They were alive but psychologically bent. New beliefs were inevitable. They sought comfort in new basic values transmuted from the dross that had grown in the era of uncontrolled ambition and greed, self righteousness and blind certainties of the early-21st century. There were new golden rules. 

After the Apocalypse, bloody war – a basic human behavior – retreated entirely to a game of the mind. In simple terms, the vast majority of humans were possessed by a basal urge to become better. New sacred texts were written and old texts cherry-picked for articulation of the new values. It was a very big deal.

I must note, it is a humbling thing to contemplate the apocalypse. 

But we do it so often, it must be a fun thing too.

Go on, Get 
A Reluctant God free e-BOOK HERE

PLEASE... Go on to the rest. 
Click "OLDER POSTS" down to the right.>>>>>>>>>>>>

For general mind bending, check out SeniorJunior, by much of the same author.

GIF credit: Photobucket

  • Peacefulrain09's Bucket/
  • Explosions
  • Tuesday, May 17, 2016

    What Will We Do When There Are No Jobs At All?

    Games, Games, Games

    Sci-Fi can tackle the humongousest of topics. Today, we are seeing the early phases of an employment sea change. "Jobs" as they have evolved from man-pulled plows and sweating forge workers to coders and designers, are beginning to be assumed by our creations. AI and all its progeny will do the work, thank you. Even art and intuitive invention will be done for us, perhaps better than we can do it, a potentially discouraging state of things.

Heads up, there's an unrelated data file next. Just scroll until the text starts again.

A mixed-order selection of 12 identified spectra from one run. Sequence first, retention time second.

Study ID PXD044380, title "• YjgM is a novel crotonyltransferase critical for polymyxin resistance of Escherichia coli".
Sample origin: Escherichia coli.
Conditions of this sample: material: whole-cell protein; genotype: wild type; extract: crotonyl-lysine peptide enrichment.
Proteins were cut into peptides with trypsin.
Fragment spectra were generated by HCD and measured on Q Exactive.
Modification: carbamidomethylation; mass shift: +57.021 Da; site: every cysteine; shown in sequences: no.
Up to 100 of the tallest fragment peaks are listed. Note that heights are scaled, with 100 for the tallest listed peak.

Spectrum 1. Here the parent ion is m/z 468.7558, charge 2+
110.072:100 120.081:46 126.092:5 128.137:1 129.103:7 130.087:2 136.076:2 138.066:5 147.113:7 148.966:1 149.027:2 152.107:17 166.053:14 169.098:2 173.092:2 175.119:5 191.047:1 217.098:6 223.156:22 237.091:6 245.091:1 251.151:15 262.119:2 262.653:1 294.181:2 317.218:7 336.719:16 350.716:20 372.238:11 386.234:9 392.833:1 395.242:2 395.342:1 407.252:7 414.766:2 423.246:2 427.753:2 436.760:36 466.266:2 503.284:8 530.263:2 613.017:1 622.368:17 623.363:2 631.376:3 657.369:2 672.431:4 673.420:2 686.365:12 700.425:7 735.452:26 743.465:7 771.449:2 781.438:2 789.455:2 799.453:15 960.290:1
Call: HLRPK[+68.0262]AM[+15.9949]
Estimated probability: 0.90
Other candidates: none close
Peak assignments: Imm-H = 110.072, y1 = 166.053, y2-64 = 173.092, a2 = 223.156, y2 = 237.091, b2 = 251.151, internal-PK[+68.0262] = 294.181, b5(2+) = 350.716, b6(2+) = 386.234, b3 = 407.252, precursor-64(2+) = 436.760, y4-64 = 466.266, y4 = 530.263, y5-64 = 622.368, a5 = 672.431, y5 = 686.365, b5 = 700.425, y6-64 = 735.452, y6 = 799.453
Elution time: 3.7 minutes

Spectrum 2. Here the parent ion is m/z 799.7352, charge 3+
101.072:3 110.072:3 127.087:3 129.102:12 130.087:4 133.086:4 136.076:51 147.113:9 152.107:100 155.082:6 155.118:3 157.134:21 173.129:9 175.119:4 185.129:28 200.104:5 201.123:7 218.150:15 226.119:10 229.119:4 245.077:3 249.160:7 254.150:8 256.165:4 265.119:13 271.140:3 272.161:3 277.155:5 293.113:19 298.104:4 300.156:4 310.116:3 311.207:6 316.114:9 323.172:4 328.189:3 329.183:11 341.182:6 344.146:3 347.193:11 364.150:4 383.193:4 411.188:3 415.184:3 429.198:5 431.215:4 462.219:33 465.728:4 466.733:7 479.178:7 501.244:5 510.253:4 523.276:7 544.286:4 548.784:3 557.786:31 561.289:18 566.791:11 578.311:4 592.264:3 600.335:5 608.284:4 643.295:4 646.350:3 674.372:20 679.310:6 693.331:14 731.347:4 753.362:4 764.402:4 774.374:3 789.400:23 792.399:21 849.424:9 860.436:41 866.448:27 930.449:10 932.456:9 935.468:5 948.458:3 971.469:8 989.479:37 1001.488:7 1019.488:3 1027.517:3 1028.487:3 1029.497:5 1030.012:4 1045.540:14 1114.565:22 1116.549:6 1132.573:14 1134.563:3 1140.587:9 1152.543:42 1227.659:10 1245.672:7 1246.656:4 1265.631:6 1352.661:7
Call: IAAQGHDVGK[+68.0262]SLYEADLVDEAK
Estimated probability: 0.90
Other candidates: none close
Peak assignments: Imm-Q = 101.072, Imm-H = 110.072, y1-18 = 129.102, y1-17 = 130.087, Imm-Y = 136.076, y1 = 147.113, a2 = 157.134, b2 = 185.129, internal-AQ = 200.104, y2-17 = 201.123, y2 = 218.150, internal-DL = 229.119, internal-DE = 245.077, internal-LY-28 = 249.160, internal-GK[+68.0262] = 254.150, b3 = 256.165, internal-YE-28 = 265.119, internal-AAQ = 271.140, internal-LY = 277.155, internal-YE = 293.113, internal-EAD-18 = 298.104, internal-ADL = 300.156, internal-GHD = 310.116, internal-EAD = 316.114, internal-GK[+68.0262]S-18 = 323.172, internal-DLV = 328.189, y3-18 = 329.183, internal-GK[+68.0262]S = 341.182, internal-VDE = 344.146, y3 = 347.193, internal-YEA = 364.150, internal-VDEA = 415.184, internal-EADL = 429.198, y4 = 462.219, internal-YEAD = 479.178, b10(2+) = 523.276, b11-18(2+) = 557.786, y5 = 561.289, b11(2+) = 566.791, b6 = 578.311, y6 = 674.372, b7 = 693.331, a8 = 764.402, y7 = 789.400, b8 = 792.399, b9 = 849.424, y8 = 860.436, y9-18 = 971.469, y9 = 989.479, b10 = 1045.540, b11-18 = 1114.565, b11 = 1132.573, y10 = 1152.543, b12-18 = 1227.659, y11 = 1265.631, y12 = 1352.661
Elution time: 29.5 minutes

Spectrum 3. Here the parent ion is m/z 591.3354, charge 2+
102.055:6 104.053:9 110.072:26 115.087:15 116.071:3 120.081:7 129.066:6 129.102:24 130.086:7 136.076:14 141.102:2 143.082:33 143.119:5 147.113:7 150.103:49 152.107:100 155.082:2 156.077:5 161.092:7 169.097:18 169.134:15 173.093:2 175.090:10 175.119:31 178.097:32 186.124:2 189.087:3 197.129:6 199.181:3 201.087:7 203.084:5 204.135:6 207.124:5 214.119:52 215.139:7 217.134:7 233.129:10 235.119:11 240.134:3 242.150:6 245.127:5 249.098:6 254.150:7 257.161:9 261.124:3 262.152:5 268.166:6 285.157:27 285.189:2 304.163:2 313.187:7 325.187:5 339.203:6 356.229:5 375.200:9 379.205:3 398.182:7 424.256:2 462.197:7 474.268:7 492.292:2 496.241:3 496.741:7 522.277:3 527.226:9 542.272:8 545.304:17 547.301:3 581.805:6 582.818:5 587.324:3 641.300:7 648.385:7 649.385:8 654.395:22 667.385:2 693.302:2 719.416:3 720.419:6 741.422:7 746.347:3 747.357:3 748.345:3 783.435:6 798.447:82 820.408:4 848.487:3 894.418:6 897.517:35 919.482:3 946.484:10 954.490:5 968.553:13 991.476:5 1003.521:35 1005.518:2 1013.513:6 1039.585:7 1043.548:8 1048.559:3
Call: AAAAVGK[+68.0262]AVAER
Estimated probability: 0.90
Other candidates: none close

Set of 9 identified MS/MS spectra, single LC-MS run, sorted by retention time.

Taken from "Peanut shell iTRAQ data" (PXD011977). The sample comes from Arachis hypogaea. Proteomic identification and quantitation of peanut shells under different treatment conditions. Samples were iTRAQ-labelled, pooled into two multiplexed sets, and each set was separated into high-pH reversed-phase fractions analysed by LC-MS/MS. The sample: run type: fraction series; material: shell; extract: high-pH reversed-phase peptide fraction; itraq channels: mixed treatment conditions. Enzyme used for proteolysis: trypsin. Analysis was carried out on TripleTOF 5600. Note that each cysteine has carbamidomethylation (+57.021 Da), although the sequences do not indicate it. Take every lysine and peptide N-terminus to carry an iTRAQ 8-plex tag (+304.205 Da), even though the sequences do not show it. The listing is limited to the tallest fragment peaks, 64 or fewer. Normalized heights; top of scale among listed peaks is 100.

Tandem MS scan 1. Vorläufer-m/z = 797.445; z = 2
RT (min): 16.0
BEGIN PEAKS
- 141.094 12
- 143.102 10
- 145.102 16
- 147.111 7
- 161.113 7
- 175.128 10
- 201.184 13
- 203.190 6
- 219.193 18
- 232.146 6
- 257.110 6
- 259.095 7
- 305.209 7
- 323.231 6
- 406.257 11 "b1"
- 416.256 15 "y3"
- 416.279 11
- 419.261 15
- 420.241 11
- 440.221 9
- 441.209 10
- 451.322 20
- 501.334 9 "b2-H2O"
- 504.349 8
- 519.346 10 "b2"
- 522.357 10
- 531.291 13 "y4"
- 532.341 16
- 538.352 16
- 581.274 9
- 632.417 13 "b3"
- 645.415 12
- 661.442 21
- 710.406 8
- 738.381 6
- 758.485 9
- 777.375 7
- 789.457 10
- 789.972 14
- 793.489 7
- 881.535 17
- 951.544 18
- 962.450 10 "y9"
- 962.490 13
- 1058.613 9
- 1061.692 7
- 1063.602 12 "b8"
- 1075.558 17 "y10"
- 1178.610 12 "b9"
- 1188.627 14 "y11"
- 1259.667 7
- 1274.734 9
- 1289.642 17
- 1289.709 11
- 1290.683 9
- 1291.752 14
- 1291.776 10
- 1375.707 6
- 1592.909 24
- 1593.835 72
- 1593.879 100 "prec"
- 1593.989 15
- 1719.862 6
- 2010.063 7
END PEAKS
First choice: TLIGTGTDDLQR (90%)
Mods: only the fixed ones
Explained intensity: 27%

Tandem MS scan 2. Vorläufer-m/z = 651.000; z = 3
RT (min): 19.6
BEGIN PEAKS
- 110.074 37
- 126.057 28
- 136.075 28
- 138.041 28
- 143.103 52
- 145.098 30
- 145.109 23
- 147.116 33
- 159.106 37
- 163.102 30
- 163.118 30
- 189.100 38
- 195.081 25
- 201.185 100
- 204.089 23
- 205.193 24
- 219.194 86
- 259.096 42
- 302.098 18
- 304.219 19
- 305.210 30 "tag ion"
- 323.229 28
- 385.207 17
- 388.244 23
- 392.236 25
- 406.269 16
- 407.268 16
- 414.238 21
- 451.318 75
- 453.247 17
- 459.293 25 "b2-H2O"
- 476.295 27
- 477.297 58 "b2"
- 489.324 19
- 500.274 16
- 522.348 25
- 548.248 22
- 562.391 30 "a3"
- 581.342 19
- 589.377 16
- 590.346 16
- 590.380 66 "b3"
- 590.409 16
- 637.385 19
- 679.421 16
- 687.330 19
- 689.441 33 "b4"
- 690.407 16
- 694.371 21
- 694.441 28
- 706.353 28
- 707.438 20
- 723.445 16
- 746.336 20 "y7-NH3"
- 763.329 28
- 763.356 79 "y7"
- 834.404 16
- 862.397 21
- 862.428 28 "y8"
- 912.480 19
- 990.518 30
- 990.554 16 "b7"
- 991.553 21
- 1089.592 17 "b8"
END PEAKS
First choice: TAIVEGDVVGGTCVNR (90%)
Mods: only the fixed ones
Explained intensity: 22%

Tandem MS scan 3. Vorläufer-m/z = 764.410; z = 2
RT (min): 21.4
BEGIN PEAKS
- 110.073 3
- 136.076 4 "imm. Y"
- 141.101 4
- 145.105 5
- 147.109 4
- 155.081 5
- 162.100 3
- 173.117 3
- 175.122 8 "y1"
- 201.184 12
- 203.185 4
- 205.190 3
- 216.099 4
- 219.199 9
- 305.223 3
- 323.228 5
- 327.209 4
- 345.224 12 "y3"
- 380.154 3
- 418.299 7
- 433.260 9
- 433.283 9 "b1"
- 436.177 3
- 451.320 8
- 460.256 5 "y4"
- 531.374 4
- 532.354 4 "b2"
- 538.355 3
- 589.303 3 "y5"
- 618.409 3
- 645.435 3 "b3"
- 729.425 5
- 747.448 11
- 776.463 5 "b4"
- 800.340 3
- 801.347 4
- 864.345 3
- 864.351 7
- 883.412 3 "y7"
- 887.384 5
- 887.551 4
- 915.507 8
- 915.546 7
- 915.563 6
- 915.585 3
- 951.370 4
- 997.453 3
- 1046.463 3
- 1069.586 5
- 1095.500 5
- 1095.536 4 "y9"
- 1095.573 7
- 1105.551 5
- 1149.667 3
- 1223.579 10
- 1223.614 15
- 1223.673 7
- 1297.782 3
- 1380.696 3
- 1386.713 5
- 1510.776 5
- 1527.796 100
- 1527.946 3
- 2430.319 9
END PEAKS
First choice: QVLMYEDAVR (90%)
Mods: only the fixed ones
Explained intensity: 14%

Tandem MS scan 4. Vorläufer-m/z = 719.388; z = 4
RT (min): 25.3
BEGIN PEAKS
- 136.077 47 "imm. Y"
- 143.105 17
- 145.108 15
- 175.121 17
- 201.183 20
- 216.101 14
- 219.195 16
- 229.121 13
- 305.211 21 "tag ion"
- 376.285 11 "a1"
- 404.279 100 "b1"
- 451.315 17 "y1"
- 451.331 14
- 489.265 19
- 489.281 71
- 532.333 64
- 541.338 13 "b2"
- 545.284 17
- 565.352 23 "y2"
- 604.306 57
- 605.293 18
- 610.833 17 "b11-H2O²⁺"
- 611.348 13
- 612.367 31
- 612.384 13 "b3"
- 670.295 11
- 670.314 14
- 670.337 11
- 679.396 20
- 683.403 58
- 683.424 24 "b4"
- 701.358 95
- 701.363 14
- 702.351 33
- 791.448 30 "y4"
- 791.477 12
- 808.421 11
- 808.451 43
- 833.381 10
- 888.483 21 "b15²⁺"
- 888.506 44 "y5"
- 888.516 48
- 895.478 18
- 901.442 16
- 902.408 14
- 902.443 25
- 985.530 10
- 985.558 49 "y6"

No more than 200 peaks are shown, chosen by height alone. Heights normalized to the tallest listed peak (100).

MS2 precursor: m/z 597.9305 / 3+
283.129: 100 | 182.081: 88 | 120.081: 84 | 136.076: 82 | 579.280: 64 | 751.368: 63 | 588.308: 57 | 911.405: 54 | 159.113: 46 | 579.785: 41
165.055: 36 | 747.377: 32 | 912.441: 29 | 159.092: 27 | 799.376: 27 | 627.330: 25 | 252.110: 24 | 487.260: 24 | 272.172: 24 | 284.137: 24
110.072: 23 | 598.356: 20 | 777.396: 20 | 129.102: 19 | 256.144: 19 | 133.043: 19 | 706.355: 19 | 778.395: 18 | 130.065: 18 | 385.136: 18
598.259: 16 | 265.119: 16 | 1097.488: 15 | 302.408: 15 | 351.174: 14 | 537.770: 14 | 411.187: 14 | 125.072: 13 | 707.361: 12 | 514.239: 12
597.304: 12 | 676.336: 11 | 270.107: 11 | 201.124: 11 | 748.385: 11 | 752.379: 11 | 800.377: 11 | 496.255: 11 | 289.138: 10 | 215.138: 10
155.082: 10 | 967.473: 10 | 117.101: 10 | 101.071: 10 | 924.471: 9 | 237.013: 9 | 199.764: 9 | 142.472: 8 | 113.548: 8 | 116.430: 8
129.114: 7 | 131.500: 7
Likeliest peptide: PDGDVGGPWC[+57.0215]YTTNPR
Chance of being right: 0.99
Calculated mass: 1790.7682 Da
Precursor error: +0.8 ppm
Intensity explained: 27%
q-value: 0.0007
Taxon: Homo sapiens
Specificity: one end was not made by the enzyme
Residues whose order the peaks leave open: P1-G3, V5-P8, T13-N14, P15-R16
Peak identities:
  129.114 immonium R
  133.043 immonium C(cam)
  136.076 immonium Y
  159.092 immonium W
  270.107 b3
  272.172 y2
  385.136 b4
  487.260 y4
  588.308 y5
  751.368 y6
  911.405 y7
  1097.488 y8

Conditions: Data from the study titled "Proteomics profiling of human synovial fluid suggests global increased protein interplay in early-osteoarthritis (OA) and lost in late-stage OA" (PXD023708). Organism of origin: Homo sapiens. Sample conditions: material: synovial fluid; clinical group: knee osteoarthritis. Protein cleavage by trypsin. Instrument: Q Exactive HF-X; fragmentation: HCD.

So how will humanity deal with this? We will be unshackled in a sense. So we must move to a different reality.  Below is how this problem is addressed in A Reluctant God. One of many possible futures.

    Here we discover how odd humans can get. In my day if you had no job you were thought worthless. A great many were, but they thought differently and worked to remedy the situation. In this future where I now unwillingly reside, the unemployed just go to sleep.

    H.L Mencken, A.P.

    Cultural Impact of The Dream Game
    SociologyFet Marcus Singulus

    Over 99 percent of humanity spent most of their lives in the Dream Game. Their bodies were maintained at reasonable fitness levels in their sleep pods, heads resting in induction webs. When a person died in his pod, the Dream Universe took note of his passing. Or hers. Their friends and acquaintances, typically all developed within the Game, held memorials appropriate to the deceased's status. Sometime exceptionally vivid copies were recreated as Dream Artificial Personalities (APs) in tribute.